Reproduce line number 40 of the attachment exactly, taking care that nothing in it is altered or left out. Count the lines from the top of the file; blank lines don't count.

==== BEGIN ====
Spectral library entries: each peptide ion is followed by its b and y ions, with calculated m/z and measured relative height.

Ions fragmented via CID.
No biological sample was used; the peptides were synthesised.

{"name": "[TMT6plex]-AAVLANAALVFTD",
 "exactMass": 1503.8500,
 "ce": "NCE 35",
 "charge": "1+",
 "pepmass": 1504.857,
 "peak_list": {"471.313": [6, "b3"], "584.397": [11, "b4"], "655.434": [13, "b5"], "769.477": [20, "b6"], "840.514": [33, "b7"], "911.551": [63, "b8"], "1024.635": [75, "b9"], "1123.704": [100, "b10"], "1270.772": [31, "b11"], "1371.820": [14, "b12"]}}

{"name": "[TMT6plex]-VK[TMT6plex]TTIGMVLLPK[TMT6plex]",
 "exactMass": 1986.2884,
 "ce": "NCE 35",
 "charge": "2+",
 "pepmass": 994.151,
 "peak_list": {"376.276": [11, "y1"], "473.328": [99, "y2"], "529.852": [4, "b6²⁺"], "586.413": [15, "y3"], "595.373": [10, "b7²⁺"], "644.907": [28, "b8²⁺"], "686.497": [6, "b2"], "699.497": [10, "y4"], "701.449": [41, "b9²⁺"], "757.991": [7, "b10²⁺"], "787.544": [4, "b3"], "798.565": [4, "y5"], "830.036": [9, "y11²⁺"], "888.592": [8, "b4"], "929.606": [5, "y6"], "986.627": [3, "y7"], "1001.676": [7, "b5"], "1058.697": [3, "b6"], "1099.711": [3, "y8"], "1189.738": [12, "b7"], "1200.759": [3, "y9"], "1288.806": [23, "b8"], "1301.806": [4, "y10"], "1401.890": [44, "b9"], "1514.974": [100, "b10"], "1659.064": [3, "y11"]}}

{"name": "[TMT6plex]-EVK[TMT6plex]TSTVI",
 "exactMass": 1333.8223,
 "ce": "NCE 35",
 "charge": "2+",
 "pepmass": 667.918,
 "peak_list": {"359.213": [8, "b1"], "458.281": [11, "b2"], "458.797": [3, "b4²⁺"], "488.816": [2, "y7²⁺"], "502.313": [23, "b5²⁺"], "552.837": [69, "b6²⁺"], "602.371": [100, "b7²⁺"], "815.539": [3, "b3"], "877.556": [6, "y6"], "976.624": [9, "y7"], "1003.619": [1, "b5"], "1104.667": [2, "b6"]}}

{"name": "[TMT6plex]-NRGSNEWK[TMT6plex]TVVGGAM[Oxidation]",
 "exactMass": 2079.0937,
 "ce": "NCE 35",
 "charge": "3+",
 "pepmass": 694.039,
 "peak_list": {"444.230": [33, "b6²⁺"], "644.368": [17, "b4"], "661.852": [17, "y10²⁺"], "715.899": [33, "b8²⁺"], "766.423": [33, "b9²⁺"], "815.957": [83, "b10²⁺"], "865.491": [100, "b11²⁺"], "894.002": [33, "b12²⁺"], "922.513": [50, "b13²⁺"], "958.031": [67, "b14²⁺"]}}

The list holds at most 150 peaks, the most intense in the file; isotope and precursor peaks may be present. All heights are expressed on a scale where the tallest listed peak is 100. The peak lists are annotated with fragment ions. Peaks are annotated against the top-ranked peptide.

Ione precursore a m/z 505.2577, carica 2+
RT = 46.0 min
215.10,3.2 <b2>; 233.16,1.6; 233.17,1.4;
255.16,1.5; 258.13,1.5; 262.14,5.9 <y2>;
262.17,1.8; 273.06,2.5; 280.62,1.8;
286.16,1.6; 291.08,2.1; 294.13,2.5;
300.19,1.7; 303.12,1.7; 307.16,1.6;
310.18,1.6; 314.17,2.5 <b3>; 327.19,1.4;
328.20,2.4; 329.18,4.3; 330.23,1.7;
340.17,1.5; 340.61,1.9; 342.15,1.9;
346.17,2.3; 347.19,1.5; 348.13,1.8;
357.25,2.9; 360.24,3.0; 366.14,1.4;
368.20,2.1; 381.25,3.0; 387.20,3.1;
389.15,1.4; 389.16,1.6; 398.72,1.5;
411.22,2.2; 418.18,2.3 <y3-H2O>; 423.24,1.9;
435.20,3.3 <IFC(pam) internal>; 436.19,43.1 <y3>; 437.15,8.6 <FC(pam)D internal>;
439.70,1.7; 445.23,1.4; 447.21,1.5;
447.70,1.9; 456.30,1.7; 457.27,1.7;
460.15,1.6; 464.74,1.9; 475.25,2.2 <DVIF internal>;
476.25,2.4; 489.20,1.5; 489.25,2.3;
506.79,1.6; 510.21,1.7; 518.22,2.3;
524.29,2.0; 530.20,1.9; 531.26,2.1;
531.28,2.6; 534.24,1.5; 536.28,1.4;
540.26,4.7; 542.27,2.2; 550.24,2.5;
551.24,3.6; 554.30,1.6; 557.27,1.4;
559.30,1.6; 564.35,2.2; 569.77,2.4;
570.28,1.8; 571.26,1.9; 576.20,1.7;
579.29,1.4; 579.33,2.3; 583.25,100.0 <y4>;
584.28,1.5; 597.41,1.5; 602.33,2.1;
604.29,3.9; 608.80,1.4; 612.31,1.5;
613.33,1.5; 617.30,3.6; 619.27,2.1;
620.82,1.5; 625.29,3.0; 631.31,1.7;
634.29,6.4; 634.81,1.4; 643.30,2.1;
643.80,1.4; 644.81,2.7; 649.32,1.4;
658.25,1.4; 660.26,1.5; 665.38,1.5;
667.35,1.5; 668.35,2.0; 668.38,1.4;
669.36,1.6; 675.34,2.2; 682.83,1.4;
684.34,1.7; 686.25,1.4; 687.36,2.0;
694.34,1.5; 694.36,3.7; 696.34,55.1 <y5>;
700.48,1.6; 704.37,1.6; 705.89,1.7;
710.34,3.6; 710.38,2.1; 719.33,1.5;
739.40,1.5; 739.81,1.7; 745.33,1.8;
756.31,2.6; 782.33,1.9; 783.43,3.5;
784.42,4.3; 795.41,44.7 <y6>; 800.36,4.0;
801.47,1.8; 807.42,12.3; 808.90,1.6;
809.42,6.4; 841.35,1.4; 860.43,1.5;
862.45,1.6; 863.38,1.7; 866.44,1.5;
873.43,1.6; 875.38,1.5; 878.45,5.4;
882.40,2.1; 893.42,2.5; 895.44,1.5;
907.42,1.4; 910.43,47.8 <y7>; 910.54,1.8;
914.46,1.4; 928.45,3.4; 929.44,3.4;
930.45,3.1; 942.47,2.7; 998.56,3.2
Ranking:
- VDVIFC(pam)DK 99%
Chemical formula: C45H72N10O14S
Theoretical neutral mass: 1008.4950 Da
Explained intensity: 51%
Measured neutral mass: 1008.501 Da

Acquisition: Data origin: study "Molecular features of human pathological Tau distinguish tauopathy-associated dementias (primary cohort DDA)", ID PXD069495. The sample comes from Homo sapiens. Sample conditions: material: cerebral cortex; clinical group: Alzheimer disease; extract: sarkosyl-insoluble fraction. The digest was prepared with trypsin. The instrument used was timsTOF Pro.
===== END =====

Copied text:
357.25,2.9; 360.24,3.0; 366.14,1.4;